I should respond here, since the recommendation for Schulz and Griesbach probably came from me originally, one way or another.
I didn't learn German using it (I found it after I was already fairly fluent in German). I continue to believe that it's a useful textbook for a particular group of self-taught learners, but it won't suit everyone's needs.
It is and it isn't like Lingua Latina. It's not a set of connected readings which allow the learner to deduce meaning from context. It's in part a fairly traditional grammar-and-drills style textbook which is written entirely in German and includes simple readings that introduce and reinforce vocabulary at the beginning of each chapter. The exercises do a wonderful job illustrating how German cases and syntax work and they give chances to practice it in a very controlled, guided manner.
It was written in the 50s or 60s and hasn't been updated substantially since then. So -- you're not going to find information on contemporary German idiom, dialogues that will prepare you for booking a hotel or doing business in Germany, or a lot of relevant cultural information. If you like your language teaching to be embedded in a realistic communicative context, this isn't the book for you. The vocabulary is deliberately limited and the introduction of material is slow and systematic.
If you're particularly interested in acquiring reading competence in German and like to be able to see how all the grammar fits together rather than being presented with a bunch of idiomatic expressions which are useful but contain all sorts of grammar that you haven't yet learned, I think this is probably an excellent textbook.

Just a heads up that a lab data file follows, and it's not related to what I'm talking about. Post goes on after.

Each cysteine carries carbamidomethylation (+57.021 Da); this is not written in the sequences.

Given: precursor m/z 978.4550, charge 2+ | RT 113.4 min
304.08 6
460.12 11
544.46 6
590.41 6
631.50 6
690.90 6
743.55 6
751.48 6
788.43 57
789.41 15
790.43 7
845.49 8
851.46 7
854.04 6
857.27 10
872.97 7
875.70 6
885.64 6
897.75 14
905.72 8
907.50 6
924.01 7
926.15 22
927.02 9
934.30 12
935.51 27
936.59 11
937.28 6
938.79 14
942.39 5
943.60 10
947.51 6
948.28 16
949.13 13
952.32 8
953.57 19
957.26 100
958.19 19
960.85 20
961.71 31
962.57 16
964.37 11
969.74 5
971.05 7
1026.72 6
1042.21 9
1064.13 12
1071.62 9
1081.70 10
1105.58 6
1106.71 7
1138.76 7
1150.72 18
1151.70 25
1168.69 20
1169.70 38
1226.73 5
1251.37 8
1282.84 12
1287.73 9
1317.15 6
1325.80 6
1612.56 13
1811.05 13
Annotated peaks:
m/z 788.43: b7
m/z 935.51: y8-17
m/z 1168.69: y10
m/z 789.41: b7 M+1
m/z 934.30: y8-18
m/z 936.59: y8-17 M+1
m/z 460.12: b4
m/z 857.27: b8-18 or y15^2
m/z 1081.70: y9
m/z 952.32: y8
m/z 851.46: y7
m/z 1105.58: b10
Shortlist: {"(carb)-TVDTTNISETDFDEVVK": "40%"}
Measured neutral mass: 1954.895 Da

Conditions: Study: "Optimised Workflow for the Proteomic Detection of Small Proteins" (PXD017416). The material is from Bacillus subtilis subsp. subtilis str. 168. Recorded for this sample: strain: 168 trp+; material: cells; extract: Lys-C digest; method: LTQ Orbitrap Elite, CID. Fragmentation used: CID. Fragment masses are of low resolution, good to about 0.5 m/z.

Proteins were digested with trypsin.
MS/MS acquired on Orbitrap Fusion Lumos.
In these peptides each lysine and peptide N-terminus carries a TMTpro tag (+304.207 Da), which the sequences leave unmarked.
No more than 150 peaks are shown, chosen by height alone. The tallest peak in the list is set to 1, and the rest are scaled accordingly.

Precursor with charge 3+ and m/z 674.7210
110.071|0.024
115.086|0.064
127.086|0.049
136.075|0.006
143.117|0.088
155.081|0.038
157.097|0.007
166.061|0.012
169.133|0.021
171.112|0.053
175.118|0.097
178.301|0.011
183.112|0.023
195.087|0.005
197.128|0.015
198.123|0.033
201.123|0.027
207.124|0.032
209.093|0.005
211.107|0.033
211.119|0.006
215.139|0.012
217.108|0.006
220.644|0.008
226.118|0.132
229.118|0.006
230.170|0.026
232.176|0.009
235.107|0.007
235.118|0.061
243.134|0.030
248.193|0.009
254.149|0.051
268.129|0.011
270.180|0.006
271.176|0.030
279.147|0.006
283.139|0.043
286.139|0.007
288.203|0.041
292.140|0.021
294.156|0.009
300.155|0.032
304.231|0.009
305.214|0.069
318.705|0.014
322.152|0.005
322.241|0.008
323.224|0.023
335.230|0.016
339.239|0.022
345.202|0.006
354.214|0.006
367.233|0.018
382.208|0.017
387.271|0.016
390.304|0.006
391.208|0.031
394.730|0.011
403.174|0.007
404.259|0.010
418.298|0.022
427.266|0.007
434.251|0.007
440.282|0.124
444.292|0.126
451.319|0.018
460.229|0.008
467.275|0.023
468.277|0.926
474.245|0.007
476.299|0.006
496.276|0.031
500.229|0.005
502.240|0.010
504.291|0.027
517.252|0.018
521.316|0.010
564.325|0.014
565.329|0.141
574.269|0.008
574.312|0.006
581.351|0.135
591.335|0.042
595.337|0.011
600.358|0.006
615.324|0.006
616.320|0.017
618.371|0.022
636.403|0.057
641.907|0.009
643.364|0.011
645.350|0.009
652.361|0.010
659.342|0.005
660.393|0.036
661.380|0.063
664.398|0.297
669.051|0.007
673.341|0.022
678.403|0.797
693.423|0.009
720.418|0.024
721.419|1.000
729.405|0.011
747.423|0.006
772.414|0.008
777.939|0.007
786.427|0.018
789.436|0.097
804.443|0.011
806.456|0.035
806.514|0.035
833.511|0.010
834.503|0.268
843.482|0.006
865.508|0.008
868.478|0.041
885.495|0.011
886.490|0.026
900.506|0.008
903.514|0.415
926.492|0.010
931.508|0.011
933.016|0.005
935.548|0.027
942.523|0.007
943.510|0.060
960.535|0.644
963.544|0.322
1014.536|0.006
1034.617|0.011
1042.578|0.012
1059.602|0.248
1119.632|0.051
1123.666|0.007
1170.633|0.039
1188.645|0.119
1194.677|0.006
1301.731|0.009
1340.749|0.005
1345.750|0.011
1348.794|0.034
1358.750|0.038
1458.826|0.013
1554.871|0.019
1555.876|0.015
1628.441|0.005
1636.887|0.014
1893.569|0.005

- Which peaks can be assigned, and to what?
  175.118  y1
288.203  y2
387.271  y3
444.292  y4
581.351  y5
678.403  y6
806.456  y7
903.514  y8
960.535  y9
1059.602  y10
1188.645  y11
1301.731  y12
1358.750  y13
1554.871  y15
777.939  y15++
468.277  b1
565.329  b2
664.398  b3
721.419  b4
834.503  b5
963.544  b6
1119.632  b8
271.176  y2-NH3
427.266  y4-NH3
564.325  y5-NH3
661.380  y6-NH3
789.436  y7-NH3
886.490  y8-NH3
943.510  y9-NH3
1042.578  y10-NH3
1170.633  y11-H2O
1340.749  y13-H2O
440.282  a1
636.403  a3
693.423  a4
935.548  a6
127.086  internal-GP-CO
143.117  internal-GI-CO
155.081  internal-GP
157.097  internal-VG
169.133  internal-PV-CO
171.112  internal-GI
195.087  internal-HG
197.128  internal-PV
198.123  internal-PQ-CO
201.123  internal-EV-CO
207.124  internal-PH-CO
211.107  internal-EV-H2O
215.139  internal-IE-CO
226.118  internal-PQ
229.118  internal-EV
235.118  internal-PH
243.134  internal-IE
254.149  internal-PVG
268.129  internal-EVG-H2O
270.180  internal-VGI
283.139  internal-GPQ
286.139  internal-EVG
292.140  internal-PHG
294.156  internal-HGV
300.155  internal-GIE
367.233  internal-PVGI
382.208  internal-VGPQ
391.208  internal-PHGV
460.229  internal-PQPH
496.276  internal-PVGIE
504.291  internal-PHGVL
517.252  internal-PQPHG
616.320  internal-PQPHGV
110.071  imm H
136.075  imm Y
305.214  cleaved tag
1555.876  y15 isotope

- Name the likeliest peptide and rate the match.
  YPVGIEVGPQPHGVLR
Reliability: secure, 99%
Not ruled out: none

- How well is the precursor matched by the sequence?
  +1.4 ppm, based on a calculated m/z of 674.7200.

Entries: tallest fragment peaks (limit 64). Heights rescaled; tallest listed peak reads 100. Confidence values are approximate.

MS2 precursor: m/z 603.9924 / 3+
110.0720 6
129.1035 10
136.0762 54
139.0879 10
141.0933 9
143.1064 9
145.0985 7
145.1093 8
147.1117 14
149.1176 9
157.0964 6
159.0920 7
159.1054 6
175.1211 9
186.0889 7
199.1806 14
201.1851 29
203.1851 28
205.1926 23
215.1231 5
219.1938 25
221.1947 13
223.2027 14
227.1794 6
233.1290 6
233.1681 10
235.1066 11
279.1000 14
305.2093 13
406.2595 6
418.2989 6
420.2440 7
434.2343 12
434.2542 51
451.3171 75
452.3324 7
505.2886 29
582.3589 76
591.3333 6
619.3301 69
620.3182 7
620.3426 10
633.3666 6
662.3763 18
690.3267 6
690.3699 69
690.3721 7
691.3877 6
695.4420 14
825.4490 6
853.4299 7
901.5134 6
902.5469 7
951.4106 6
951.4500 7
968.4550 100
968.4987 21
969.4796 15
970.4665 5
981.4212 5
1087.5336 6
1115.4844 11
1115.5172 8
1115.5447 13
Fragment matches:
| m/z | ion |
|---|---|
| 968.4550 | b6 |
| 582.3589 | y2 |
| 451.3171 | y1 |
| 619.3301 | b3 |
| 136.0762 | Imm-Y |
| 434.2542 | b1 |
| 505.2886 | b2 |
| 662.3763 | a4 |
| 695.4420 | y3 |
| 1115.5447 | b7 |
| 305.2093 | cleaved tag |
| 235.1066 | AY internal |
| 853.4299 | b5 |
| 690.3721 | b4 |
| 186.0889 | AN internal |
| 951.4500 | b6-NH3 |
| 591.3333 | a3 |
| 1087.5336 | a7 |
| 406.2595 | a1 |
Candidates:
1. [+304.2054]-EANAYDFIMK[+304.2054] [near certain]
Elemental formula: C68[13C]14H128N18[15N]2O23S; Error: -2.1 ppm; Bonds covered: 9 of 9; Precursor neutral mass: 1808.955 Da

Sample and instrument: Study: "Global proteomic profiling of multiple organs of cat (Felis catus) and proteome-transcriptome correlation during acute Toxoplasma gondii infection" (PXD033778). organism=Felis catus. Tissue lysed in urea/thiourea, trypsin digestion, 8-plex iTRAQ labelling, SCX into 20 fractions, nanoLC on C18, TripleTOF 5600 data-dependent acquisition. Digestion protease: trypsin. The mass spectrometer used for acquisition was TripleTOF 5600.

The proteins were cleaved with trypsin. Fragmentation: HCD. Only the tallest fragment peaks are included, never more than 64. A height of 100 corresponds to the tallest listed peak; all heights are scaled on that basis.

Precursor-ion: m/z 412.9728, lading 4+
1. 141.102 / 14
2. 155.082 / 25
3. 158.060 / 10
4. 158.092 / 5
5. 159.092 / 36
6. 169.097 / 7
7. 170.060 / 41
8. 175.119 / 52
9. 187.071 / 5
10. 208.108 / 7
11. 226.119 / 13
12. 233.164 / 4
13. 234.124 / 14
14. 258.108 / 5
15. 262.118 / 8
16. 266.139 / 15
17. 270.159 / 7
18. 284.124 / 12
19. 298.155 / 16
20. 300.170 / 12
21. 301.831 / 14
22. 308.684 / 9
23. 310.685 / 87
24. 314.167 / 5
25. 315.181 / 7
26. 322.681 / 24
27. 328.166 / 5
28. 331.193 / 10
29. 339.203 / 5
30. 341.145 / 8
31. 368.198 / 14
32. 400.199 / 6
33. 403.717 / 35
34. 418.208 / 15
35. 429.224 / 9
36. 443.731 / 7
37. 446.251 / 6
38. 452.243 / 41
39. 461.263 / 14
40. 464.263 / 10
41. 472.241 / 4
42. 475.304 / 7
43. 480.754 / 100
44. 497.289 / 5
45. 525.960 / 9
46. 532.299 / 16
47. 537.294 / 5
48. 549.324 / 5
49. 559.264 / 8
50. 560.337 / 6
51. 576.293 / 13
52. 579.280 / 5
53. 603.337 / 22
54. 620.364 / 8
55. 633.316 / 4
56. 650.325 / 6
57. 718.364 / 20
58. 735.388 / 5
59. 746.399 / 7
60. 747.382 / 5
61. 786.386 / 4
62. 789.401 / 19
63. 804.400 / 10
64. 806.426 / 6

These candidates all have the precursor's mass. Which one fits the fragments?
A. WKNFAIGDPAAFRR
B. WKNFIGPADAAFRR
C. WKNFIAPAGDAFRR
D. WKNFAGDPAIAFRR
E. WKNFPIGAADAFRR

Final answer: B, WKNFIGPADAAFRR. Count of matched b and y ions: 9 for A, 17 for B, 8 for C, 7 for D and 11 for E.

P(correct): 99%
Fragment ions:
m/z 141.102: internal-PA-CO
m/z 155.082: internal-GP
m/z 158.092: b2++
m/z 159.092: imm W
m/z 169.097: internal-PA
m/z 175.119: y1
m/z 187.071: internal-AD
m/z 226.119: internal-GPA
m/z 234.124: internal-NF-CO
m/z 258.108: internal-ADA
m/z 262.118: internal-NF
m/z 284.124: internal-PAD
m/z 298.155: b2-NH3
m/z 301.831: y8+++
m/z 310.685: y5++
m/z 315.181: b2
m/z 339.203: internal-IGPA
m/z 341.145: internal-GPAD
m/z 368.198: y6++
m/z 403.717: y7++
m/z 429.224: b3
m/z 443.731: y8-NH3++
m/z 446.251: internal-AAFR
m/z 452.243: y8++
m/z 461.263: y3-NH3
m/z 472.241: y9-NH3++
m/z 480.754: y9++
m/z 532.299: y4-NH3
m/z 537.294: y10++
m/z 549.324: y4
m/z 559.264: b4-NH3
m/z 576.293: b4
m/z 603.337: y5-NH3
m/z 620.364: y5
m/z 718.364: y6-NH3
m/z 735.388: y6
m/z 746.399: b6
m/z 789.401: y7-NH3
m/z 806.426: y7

There's a book by Hannelore and William Crossgrove called "A Graded German Reader" which is quite good for learning and introducing vocabulary from a very beginning level. I absolutely recommend it regardless of your ultimate goals.
At a more advanced level (i.e., for people who already have a solid foundation in grammar and basic vocabulary), there's "Aus deutscher Geschichte" by Werner Haas and a series of "Cultural Graded Readers" mostly by C.R. Goedsche focusing on the lives of famous Germans. These are all long out of print, but it should be possible to find relatively inexpensive used copies.
There may be more recent readers aimed at beginning-intermediate level learners, I'm afraid I'm not widely familiar with the current pedagogical material as I'm not the intended audience and haven't been for a long time.
For French, I like the (again out-of-print -- notice a trend here?) book "Beginning French: A Cultural Approach" by Hendrix and Meiden. It's not really Lingua Latina style at all, but it does have substantial readings and a systematic approach which I like.
There's also the "Easy French Reader" by R. de Roussy de Sales (in print and fairly inexpensive) -- the beginning part of this does come pretty close to Lingua Latina, in terms of being able to read and understand it & learn vocabulary from context without any previous knowledge of the language, although it helps coming from an English-speaking context as many of the words will look somewhat familiar. It's just a reader, there's not really a formal grammar component.
I suspect in the end, of the courses currently widely available, Assimil probably comes closest to the "inductive" method of Lingua Latina. (I assume this is the appeal for most people -- my needs and learning style are somewhat idiosyncratic) Whether you're willing to pay the price tag that goes with it you will have to decide for yourself, of course.
IPHIGENIE: Kann uns zum Vaterland die Fremde werden?
ARKAS: Und dir ist fremd das Vaterland geworden.
IPHIGENIE: Das ist's, warum mein blutend Herz nicht heilt.
(Goethe, Iphigenie auf Tauris)